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This is not to say that all the recent sex crimes in Central stem from the hotel being there, but certainly it seems to me, that the moral climate has shifted somewhat; has shifted all over the nation, and the world, but Central seems at the weakest point of the fault line. Houses of prostitution, whorehouses, do affect a neighbourhood adversely. Men staggering away from those places could cause decent people to bolt their doors and make sure their daughters are inside. The neighbourhood goes downhill.
So that a teacher in Central is now a fugitive for fondling a six year old, and he was reported to be hiding out at a relative’s house. What does that say about the relative? (The Unabomber’s brother turned him in – USA, a mother who realized that her son had filed a false robbery and kidnapping report, turned him in – San Fernando.) A father and son are charged with jointly using A REALTIVE as a prostitute since she was twelve years old, and Amy’s mother is charged along with her stepfather of sexually abusing a four year old. Add the child prostitute, aged five, being sold by her mother daily in the village, and its time, I think that such stalwarts of sociological analysis in the community as Mary King and Selwyn Ryan, should take up residence in Central, and, armed with support from the Social Welfare Ministry and students from UWI’s sociology classes, attempt to find out just why there is what seems like an epidemic of child sexual abuse in the belly of the country. We sometimes spend a lot of time talking about Caricom and Guyana, while the rice basket of the country, with its newer sources of excess wealth, is going to hell, along with the innocence of our daughters.
U.S. Department of State.
Trinidad and Tobago is a destination, transit, and possible source country for adults and children subjected to sex trafficking and adults subjected to forced labor. Women and girls from the Dominican Republic, Guyana, Venezuela, and Colombia are subjected to sex trafficking in Trinbagonian brothels and clubs. Economic migrants from the Caribbean region and from Asia, including India and China, are vulnerable to forced labor. Cases of forced labor have occurred in domestic service and in the retail sector. Law enforcement officials report Trinbagonian children were vulnerable to sex trafficking and forced labor, including the coerced selling of drugs. A 2013 study indicates individuals in establishments, such as brothels or nightclubs, throughout Trinidad recruit women and girls for the commercial sex trade and keep their passports; withholding a passport is a common indicator of human trafficking. This report also indicates that economic migrants who lack legal status may be exposed to various forms of exploitation and abuse, which are indicative of human trafficking. As an island-nation outside the hurricane belt, Trinidad and Tobago experiences a steady flow of vessels transiting its territorial waters, some of which may be engaged in illicit and illegal activities, including forced labor in the global fishing industry.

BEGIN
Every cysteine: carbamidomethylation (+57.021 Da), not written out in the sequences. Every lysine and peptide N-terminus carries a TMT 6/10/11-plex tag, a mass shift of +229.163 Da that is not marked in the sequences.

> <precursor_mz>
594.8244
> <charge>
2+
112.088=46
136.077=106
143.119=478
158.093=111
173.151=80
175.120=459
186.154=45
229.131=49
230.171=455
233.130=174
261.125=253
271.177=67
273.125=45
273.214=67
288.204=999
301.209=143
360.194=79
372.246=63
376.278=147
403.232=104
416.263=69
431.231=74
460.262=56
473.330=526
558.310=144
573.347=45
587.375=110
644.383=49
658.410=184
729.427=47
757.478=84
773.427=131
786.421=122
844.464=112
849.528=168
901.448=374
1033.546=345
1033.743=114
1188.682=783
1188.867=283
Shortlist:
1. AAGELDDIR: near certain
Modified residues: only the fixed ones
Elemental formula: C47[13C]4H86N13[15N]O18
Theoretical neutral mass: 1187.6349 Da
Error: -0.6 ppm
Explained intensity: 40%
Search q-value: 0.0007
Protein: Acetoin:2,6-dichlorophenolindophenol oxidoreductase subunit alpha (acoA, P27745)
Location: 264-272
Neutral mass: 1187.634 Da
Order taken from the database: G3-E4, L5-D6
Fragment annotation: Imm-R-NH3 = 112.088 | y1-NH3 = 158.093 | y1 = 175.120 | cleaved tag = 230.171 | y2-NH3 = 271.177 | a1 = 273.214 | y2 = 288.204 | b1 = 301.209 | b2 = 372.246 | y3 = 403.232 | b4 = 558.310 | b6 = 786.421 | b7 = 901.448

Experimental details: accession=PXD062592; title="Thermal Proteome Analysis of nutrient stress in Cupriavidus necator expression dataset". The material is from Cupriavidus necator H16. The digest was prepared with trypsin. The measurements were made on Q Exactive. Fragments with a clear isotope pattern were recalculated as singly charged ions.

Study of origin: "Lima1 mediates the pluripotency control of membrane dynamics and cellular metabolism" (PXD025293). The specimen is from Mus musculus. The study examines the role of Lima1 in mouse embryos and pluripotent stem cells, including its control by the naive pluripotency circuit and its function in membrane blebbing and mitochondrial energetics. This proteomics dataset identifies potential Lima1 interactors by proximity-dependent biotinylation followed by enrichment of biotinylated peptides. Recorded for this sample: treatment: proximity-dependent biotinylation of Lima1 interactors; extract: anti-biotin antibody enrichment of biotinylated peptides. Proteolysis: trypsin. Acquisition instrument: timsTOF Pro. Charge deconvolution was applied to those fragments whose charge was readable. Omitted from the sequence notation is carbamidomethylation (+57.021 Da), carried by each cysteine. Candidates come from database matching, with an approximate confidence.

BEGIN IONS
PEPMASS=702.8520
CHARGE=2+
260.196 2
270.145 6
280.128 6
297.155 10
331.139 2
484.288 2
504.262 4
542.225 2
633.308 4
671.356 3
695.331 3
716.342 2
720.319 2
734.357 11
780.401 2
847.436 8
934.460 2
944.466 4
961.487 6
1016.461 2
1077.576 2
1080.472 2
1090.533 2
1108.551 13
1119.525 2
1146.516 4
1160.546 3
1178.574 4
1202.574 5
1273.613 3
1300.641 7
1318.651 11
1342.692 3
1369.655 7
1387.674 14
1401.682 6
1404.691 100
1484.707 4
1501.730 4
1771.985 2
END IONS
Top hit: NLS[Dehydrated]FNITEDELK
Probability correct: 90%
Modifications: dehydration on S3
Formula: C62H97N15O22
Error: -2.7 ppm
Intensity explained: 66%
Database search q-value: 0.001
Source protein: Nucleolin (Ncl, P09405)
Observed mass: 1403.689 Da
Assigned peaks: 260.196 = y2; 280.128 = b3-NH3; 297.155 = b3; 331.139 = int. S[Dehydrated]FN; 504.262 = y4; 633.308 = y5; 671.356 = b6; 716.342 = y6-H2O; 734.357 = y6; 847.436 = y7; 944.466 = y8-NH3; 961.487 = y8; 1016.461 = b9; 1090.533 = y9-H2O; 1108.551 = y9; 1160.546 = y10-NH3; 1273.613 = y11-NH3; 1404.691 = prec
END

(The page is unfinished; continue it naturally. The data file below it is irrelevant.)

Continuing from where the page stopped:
The Government of Trinidad and Tobago does not fully comply with the minimum standards for the elimination of trafficking; however, it is making significant efforts to do so. During the reporting period, the government vigorously investigated trafficking offenses and, for the first time, formally charged suspected trafficking offenders under its 2011 anti-trafficking law. Officials in the anti-trafficking unit identified an increased number of trafficking victims and referred them for care. The government proactively investigated government officials for trafficking-related complicity; however, it has yet to convict any individuals under its anti-trafficking law. A lack of formalized stand-alone identification procedures for front-line responders hindered the government’s ability to identify additional trafficking victims and increased the risk of their inadvertent arrest, deportation, or punishment.
Recommendations for Trinidad and Tobago:
Prosecute cases investigated under the 2011 Trafficking in Persons Act and convict and sentence trafficking offenders, including government officials complicit in human trafficking; devote adequate resources to the anti-trafficking unit to carry out its mandate in the investigation of trafficking crimes and the identification and protection of victims; develop a national action plan to address law enforcement efforts, victim care, and interagency coordination related to human trafficking crimes; formalize and widely disseminate procedures to guide all front-line officials in the identification and referral of potential victims, especially among foreign women in prostitution, migrant workers, and children; increase and provide adequate funding to NGOs to care for trafficking victims; continue training and outreach to educate officials about the manifestations of trafficking in the country and the 2011 Trafficking in Persons Act; improve coordination between investigators and prosecutors to build effective cases against suspected human trafficking offenders; and implement a national public awareness campaign that addresses all forms of trafficking, including the prostitution of Trinbagonian children and forced labor.